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Notes on Inquiry Based Science Education

adapted from Assessment & Inquiry-Based Science Education: Issues in Policy and Practice, Wynne Harlen

Inquiry is not the only approach used in Science education. There are aspects
of learning science, such as knowledge of scientific vocabulary, conventions and use
of equipment, that are best learned through direct instruction. However, knowledge
of facts and procedures are means to the end of developing understanding through
inquiry, thus the major element in assessment should reflect the understanding,
skills and competences that are the goals of IBSE.

Scientific inquiry leads to knowledge an understanding of the natural and


made world through direct interaction with the world and through the generation
and collection of data for use as evidence in supporting explanations of phenomena
and events.

IBSE means students progressively developing scientific ideas through


learning how to investigate and build their knowledge and understanding of the
world around. They use skills employed by scientists such as raising questions,
collecting data, reasoning and reviewing evidence in the light of what is already
known, drawing conclusions and discussing results. This learning process is all
supported by an inquiry-based pedagogy, where pedagogy is taken to mean not
only the act of teaching but also its underpinning justifications.

Emphasize on:

Progressively developing key ideas underlines the importance of identifying a few


overarching ideas that help make sense of the phenomena in the world around, and
the ensuring that through science learning activities, students make progress
towards developing these ideas

Learning how tobuild their knowledge and understanding implies the active role
of the students in their learning, which is part of formative assessment (quality of
information that is gathered and provided in feedback)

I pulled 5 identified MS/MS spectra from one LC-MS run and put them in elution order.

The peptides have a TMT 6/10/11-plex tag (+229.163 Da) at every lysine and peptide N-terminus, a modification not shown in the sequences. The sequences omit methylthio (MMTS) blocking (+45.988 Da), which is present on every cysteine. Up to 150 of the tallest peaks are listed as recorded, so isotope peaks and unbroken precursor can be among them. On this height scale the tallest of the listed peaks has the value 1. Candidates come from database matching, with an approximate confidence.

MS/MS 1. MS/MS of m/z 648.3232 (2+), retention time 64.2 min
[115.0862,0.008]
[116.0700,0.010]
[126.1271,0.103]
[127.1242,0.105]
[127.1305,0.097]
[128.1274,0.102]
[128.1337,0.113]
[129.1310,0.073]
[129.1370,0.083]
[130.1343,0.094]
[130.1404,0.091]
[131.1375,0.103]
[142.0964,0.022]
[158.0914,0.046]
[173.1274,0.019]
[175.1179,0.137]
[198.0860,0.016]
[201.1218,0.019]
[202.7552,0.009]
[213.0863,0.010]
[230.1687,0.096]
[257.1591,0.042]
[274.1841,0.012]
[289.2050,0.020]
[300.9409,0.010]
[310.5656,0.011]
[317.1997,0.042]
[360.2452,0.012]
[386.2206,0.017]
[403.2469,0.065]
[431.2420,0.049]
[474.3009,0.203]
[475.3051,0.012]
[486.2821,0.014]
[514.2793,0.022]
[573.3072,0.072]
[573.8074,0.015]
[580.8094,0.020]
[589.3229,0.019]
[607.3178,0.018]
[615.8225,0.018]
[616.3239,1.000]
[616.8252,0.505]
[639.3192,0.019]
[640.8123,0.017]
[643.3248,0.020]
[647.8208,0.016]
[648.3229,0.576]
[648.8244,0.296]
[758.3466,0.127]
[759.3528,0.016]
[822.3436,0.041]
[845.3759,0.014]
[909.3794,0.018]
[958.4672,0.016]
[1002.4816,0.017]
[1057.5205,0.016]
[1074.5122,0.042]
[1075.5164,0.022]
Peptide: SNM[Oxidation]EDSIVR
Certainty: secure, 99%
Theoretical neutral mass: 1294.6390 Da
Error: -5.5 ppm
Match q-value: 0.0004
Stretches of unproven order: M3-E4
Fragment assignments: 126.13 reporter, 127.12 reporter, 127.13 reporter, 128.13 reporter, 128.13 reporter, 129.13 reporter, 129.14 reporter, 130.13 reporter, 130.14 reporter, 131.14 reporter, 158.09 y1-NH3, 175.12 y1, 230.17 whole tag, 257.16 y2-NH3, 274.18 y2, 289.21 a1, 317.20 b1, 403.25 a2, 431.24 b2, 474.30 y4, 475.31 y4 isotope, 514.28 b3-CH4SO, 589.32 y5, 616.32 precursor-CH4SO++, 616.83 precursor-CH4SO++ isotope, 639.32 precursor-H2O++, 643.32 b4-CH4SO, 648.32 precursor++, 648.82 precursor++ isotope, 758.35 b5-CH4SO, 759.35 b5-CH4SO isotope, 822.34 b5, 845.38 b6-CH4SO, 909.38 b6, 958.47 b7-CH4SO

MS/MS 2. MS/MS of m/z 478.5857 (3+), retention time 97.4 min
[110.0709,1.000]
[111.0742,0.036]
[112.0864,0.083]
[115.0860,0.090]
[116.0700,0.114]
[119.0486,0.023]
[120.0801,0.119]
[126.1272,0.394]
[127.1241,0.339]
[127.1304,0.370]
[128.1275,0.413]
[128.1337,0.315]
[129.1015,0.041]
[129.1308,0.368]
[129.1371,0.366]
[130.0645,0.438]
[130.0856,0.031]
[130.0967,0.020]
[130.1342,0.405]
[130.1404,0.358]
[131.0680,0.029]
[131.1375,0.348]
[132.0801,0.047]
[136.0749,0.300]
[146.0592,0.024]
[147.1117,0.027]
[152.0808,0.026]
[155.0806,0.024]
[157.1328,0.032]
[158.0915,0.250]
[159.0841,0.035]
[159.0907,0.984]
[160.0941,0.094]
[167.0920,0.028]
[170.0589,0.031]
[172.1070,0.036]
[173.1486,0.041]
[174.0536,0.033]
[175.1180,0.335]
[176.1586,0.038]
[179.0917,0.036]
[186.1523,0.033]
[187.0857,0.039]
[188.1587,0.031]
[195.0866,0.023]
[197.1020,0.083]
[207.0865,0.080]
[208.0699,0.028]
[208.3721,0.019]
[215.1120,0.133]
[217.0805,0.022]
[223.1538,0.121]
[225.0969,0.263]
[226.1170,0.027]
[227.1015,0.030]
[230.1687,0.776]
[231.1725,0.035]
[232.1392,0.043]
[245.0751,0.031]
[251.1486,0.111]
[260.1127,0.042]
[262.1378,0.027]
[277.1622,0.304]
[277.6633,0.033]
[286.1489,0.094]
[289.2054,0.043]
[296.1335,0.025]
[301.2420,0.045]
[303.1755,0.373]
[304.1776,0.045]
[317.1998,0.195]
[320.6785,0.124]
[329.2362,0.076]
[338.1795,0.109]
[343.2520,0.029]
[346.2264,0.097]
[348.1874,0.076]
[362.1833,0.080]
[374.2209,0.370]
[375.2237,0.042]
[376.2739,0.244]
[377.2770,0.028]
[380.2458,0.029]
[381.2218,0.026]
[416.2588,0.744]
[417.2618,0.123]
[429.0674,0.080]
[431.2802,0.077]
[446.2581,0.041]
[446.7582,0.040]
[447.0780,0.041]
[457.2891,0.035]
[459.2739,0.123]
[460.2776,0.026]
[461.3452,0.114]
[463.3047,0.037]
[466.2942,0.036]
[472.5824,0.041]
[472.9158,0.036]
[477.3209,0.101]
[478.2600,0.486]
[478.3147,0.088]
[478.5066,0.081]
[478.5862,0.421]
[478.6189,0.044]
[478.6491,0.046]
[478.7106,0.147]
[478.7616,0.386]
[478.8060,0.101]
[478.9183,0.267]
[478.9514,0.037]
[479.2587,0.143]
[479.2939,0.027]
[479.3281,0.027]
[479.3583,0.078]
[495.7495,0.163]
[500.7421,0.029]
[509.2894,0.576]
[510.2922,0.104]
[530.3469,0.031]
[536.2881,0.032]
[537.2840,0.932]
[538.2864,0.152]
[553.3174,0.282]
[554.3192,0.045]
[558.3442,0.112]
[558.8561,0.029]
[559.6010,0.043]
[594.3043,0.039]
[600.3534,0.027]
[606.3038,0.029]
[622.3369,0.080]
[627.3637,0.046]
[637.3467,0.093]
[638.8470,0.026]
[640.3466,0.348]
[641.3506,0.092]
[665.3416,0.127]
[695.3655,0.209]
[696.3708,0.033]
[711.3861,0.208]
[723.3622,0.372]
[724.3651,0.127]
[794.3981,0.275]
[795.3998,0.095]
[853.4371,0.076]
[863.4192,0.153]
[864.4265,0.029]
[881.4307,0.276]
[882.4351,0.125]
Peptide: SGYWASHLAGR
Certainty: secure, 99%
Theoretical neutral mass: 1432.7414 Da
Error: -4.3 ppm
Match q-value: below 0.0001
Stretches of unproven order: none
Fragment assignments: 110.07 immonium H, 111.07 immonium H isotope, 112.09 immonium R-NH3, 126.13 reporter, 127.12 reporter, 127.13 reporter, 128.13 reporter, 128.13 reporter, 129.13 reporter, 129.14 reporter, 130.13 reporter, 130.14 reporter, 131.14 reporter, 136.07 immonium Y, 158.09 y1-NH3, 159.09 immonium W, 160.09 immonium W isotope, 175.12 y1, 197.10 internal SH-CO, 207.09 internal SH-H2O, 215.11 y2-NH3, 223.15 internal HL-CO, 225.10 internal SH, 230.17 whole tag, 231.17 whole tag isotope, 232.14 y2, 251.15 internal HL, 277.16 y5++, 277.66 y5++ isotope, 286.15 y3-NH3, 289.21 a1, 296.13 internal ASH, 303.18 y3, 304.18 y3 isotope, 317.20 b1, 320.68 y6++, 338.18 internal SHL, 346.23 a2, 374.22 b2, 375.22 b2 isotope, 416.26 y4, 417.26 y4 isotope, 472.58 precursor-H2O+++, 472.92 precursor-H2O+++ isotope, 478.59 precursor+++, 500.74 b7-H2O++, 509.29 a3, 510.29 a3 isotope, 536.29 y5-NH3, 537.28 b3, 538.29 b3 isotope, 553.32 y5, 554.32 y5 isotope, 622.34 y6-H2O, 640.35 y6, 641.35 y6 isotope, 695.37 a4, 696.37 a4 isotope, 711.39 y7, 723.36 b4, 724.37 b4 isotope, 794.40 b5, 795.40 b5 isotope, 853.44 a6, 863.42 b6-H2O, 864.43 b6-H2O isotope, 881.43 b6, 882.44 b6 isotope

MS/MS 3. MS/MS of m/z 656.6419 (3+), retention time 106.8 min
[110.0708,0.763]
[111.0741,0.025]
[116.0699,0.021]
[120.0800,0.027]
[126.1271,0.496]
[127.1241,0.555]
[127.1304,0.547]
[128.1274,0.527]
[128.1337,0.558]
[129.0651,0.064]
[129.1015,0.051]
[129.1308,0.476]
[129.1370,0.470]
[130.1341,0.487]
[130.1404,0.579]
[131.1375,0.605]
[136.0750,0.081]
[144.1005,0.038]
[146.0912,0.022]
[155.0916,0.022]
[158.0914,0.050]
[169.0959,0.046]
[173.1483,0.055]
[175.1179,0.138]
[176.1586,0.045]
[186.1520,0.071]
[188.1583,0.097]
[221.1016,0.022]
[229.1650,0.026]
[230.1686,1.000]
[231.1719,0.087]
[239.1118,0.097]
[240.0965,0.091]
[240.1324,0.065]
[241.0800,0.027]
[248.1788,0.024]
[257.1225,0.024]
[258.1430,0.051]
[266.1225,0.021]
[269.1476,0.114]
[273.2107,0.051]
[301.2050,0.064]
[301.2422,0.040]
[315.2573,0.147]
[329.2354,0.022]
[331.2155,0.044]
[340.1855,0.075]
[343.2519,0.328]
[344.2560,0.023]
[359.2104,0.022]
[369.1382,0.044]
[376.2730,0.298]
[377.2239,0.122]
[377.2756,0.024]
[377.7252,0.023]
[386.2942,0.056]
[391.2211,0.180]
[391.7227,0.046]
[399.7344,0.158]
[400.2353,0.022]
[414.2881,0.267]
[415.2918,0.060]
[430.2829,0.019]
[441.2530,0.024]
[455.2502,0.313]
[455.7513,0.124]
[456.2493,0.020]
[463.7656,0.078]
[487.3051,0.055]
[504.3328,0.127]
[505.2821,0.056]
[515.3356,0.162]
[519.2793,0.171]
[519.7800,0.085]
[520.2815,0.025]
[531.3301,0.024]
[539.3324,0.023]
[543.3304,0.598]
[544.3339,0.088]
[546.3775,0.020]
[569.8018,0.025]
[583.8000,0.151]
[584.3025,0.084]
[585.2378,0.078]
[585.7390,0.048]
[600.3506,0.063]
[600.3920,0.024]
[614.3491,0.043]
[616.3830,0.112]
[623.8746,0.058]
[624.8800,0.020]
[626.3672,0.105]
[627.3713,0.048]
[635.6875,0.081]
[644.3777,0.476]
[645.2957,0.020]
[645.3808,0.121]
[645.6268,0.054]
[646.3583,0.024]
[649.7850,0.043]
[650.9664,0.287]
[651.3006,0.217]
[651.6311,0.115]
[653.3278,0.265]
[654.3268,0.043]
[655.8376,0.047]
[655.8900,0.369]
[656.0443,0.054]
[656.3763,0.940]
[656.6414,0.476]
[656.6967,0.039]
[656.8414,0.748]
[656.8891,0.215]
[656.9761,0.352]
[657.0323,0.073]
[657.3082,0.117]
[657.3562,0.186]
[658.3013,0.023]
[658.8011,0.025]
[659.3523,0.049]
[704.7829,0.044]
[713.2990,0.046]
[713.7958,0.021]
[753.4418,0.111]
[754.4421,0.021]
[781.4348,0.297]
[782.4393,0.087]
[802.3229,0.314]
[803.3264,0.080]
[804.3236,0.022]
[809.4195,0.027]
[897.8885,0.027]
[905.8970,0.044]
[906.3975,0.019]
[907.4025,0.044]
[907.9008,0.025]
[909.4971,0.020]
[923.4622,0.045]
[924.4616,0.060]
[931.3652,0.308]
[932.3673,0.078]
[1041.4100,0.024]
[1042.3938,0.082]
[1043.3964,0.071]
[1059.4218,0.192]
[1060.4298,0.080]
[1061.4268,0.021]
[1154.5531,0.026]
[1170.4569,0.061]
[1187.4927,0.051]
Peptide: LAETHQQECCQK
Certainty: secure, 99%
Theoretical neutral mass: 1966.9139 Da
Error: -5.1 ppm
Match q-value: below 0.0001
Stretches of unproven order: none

Using skills employed by scientists being rigorous /excited and honest in collecting
and using sufficient and relevant data to test hypotheses or answer the questions
raised, check and repeat data collection, where possible, interpret and attempt to
explain findings (keep careful records, consult related existing work in drawing
conclusions and present work to others in writing or sharing of ideas)

Raising questions Students are engaged in answering questions of real interest to


them that have stimulated their curiosity, whatever the origin of the question.
Raising and answering questions is sometimes equated with problem-solving, where
the focus is on finding a solution that works. However, in science the single
solution is not enough. Developing theories and models in order to explain
phenomena requires that ideas are evaluated against alternative explanations and
compared with evidence. Knowing why the wrong answer is wrong can help secure
a deeper and stronger understanding of why the right answer is right.

Thus, learning science through inquiry is a complex process in which


knowledge and skills of collecting and using evidence are linked together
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interactively. The skills that are essential to the building of understanding are both
physical and mental skills, concerned with generating evidence and using evidence
to test ideas that may help to explain an event or phenomenon being studied.

Rationale:

Students cannot learn in school everything they will need to know in adult
life. What they must acquire is the prerequisites for successful learning in future life.
These prerequisites are of both a cognitive and a motivational nature. Students
must become able to organize and regulate their own learning, to learn
independently and in groups, and to overcome difficulties in the learning process.
This requires them to be aware of their own thinking processes and learning
strategies and methods.

Goals:

Inquiry is making sense of experience rather than learning by transmission


of facts.

Student Learning through inquiry Student Learning through


Transmission Methods
- Students pursue questions which - Students activities follow a
they have identified as their own sequence set out in a textbook or
even if introduced by the teacher by the teacher with little attention
- They do not know the answer to the to placing what they do in the
questions they investigate context of a question they want to
- They know enough about the topic answer
to engage with the question - They may read about how to
- They make predictions based on conduct investigations but have
their emerging ideas about the little opportunity to experience the
topic process for themselves
- They take part in planning - They may observe demonstrations
investigations to test their by the teachers but may not
predictions understand the reasons for what is
- They conduct investigations
being done
themselves - When they do undertake practice
- They use appropriate sources and
activities they follow instructions
methods of collecting data relevant